Stella had an Archimedes moment in the back of the cab, as Paloma applied (yet) more make-up and Joanna floundered. She didn’t shout “Eureka!” but Stella did finally nail a name for the drink: “What about urban but U-R-B-O-U-N? A bourbon blend for the urban generation.” (They ended up spelling it URBON.) Was it luck, “genius”, or the knockout blow that would send Chris scurrying back to Surrey with his pink shirt and his even pinker brand of rum?
Karren Brady, who was following Chris’s team, had one final chance to worship at the altar of Jamie Lester. The bad news was that she had to hang around for hours while they procrastinated about the content of the ad they would shoot the next day. I found all the discussions about what you can and cannot do with alcohol advertising rather dull. Basically, you can’t suggest that booze is a surefire route to scoring a date. Lips, quips, gratuitous cleavage shots and raised eyebrows — they’re all out.
Before shooting the commercials on Day Two, the teams took delivery of their new bottles. As Stella unveiled the slim, elegant Urbon bottle, it took me right back to the excitement of seeing the prototype Cüüli in Week 2. Would Urbon prove to be an even bigger winner than the over-achieving towel? Melissa, who has now ditched the corporate bullshitting in favour of a hip, urban “yoof” persona was in do doubt: “That is bad boy!”
I found the commercial shoots a bit lacking in drama. As a film-maker, Stella’s a one-take girl, while Chris Bates is clearly advertising’s answer to Terrence Malick — he’d come up with a commercial every ten years or so. His effort looked pretty woeful to me, but perhaps it didn’t really matter when the product was so good.
The biggest opportunities for internecine warfare and ridicule came on Day Three, as Chris and Stella prepared to deliver their pitches to 100 industry experts at the Hurlingham. Apart from his achievements in the field of theology, Chris is renowned for a presentation style that is monotonous — or as Nick Hewer said, a bit like a low-flying bomber. Jamie seemed to think he could add some much-needed “va va voom” to the Bates drone, but can a leopard really change its spots?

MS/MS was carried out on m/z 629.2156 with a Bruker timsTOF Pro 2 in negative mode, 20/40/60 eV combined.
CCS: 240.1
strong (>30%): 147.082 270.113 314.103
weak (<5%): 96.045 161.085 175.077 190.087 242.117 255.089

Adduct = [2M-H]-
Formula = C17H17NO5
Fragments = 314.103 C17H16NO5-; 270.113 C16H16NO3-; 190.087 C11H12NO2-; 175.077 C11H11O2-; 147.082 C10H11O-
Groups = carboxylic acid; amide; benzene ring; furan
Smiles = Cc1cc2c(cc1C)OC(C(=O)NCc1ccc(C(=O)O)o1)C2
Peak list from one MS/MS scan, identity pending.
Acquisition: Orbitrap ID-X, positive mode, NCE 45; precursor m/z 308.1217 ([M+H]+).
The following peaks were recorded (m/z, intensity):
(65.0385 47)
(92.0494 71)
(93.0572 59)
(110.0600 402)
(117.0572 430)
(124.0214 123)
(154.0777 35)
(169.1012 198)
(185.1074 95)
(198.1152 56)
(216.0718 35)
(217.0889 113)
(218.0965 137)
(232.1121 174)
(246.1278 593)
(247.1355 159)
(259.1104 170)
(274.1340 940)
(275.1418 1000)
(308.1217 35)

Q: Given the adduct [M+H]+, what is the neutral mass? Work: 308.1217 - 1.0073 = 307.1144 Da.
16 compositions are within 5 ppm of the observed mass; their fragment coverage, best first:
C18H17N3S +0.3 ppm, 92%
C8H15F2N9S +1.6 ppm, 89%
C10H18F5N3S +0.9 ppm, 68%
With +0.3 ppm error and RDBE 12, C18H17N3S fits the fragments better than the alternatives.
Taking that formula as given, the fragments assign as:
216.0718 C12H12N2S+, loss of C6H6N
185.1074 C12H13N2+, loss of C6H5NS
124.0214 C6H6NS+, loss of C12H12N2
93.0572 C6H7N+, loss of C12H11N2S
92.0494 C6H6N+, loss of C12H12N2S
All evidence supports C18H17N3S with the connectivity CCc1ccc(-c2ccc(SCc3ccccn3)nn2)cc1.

Stella, who’d left her speech writing to the last minute, needed all her resources to deal with her team-mates as they squabbled over who had the best advice on how to begin the presentation. Poor Chris Farrell had his head in his hands. Now, if you could bottle Sang-Froid by Stella, I think you’d have a winning fragrance.
The clear winner
So it all boiled down to whether the punters would be seduced by Prism’s “iconic” bottle and flavour of “vibrant, evocative pomegranates”. But wouldn’t that sharp point prove fatal for any drinkers who lost consciousness and ended up slumped over the table? I thought it looked more like a designer perfume or a lamp than a bottle of spirits.
Then there was Stella, in her orange shoes, offering a “subtle hint of honey” and a “mixture of spices, including nutmeg, cinnamon and vanilla”. Had her team really reinvented bourbon or simply come up with something that, as Lord Sugar later said, tasted “a bit pungent in the raw”?
In the boardroom for the final time, it was refreshing to see Melissa smiling instead of shouting, Paloma keeping her counsel, and Alex helpfully “sitting on the bar shelf” as he warmly complimented both Chris and Stella. In the praise being handed out for both candidates, Shibby gave a glowing tribute to Chris’s leadership skills and Liz claimed her was a risk taker. (I bet he wishes he hadn’t taken a punt on her, though.)
Chris Farrell labelled Stella “a cool cookie”, a sentiment no one could disagree with. Typically, it was the thoughtful Nick Hewer who gave the most eloquent summing up of the creator of Urbon: “You’ve let the genie out of the bottle.” There was a moment when I thought Stella was about to lose it, as she offered Lord Sugar her final thoughts on why she should be the winner. “I think I’ve got a lot of passion that Chris doesn’t have” she claimed, as her rival looked daggers at her.
Perhaps she should have substituted “passion” for “experience”, because that seems to be what swung it in the end. That, and the fact that her drink wasn’t pink. Lord Sugar, who’s clearly been in thrall to the ex-council estate kid since the first task, waved his finger around before telling her she was hired. She’s a class act all round. It’s time to crack open the vintage champagne and toast her future success at Viglen.
This week on The Apprentice: a “verbal bashing” for Chris, “mental torture” for Joanna and a third-nipple tweaking for Jamie.
Who could forget the sausage-making task that kicked off this year’s series of The Apprentice? Discord, confusion and gleaming heaps of gristle launched the careers of some and led to the instant demise of shouty Dan Harris. This week, events came full circle as Lord Sugar set his interviewing attack dogs loose on the remaining five candidates, with the apparent aim of turning several of them into mincemeat.